Types of Endoscopy

Approved by the Cancer.Net Editorial Board, 06/2019

Endoscopy is a procedure that allows a doctor to view the inside of a person's body. Doctors use it to diagnose diseases in the following parts of the body:

  • Esophagus

  • Stomach

  • Colon

  • Ears

  • Nose

  • Throat

  • Heart

  • Urinary tract

  • Joints

  • Abdomen

What is an endoscope?

During an endoscopy, the doctor inserts a tool called an endoscope into a person’s body. Most endoscopes are thin tubes with a powerful light and tiny camera at the end.

The endoscope's length and flexibility depend on the part of the body the doctor needs to see.

For example, a straight endoscope helps a doctor look at joints. Meanwhile, a flexible one helps a doctor view the inside of the colon.

Other tools used during an endoscopy

Typically, an endoscope has a channel through which the doctor can insert tools. These tools collect tissue or provide treatment.

Types of tools include:

  • Flexible forceps. These tong-like tools take a tissue sample.

  • Biopsy forceps. These remove a tissue sample or a suspicious growth.

  • Cytology brushes. These take cell samples.

  • Suture removal forceps. These remove stitches inside the body

Why you may need an endoscopy

Your doctor may recommend an endoscopy for various reasons:

To screen for and prevent cancer. For example, doctors use a type of endoscopy called a colonoscopy to screen for colorectal cancer. During a colonoscopy, your doctor may remove growths called polyps. Without removal, polyps could develop into cancer.

To diagnose a disease or find out the cause of symptoms. The type of endoscopy your doctor will recommend depends on the part of the body under examination.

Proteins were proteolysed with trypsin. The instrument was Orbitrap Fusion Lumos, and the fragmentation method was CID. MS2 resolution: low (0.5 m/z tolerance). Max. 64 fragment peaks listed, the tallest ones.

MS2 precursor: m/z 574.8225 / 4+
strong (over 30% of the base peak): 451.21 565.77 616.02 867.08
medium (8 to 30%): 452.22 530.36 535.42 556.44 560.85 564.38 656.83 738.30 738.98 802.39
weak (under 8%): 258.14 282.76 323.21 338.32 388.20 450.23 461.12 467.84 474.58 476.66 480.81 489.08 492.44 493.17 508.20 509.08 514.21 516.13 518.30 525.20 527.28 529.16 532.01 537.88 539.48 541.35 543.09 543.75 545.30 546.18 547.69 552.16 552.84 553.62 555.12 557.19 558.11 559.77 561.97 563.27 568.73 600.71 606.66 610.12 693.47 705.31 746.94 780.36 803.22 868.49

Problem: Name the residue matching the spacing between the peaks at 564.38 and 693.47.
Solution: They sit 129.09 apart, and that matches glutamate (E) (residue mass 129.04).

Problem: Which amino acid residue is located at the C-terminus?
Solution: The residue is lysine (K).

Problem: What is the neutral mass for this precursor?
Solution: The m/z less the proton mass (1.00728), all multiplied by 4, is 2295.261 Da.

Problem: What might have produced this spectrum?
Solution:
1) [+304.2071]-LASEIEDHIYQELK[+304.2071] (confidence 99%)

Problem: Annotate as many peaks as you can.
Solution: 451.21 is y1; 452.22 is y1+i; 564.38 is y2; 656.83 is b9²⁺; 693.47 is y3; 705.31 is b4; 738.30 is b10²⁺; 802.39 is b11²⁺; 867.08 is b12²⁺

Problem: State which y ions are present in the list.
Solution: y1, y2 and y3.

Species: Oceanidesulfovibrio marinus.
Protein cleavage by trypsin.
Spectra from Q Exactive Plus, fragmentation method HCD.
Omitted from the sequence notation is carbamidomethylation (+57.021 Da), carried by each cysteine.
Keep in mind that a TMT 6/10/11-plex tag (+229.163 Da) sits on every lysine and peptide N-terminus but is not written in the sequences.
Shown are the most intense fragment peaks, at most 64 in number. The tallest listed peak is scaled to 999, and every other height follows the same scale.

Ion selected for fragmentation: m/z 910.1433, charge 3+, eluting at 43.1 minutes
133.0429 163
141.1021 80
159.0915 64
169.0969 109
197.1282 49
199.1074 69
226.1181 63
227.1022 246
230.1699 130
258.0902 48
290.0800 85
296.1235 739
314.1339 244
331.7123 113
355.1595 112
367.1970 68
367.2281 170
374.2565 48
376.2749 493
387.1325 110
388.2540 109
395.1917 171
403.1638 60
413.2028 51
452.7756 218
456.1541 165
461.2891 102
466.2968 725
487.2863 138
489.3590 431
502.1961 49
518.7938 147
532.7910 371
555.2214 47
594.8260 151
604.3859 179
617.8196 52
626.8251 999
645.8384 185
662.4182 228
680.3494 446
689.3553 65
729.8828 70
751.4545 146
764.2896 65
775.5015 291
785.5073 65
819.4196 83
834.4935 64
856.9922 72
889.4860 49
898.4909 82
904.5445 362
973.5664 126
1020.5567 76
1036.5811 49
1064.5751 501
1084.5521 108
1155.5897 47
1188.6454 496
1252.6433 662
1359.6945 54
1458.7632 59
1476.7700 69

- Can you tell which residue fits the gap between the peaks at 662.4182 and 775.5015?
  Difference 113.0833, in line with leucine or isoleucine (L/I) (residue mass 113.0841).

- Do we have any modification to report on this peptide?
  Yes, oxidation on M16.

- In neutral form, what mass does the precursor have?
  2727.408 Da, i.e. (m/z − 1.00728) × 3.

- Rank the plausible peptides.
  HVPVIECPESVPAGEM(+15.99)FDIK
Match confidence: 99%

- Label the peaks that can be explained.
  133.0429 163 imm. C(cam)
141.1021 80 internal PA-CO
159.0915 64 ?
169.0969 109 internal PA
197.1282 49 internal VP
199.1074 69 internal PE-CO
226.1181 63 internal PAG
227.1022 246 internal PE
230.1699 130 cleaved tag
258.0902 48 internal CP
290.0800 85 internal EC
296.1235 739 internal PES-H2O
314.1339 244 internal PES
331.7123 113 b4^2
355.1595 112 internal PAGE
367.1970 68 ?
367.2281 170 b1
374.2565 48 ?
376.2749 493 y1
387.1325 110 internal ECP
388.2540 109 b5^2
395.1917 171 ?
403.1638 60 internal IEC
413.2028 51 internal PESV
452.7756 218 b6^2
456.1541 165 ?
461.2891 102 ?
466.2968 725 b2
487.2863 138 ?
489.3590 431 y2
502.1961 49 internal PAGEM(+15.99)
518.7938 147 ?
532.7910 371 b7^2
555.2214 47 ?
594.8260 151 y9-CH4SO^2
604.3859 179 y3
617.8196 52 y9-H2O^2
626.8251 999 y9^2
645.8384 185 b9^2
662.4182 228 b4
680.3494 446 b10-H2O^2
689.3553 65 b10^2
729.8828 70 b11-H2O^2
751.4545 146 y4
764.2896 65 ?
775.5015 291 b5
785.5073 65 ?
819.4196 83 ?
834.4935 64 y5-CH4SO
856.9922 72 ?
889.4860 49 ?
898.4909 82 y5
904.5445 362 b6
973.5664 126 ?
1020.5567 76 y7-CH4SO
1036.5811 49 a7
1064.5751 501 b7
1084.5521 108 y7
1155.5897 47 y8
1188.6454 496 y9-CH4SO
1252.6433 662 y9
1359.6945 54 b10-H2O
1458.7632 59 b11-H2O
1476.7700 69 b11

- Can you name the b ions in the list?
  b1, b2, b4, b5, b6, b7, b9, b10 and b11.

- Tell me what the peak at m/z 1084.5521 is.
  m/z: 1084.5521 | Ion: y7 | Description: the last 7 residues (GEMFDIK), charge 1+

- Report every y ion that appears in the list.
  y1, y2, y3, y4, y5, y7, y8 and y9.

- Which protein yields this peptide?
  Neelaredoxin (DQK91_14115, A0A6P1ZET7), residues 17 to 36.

To give treatment. Doctors use endoscopes for certain treatments.

Treatments that may involve an endoscope include:

  • Laparoscopic surgery, which is done through small incisions in the skin

  • Laser therapy, which uses a powerful beam of light to destroy cancer cells

  • Microwave ablation, which uses heat to destroy cancerous tissue

  • Endoscopic mucosal resection or endoscopic submucosal dissection, which is surgery using an endoscope inserted into the gastrointestinal tract

  • Photodynamic therapy, which destroys a tumor with a laser after injecting it with a light-sensitive substance

  • Medication delivery, also called medication administration

Types of endoscopy

The most common types of endoscopy are listed below.

Name of procedure

Name of tool

Area or organ viewed

How endoscope reaches target area



Anus and/or rectum

Inserted through the anus




Inserted through a small incision over the joint



Trachea, or windpipe, and the lungs

Inserted through the mouth



Entire length of the colon and large intestine

Inserted through the anus



Vagina and cervix

Placed at the vagina’s opening after a tool called a speculum dilates the vagina. It is not inserted in the body.



Inside of the bladder

Inserted through the urethra




Inserted through the mouth



Stomach and duodenum, which is the beginning of the small intestine

Inserted through the mouth



Stomach, liver, or other abdominal organs, including female reproductive organs, including the uterus, ovaries, and fallopian tubes

Inserted through a small, surgical opening in the abdomen



Larynx, or voice box

Inserted through the mouth



Areas of the brain

Inserted through a small incision in the skull



Rectum and sigmoid colon, which is the bottom part of the colon

Inserted through the anus



Sigmoid colon

Inserted through the anus



Pleura, which are the 2 membranes covering the lungs and lining the chest cavity, and structures covering the heart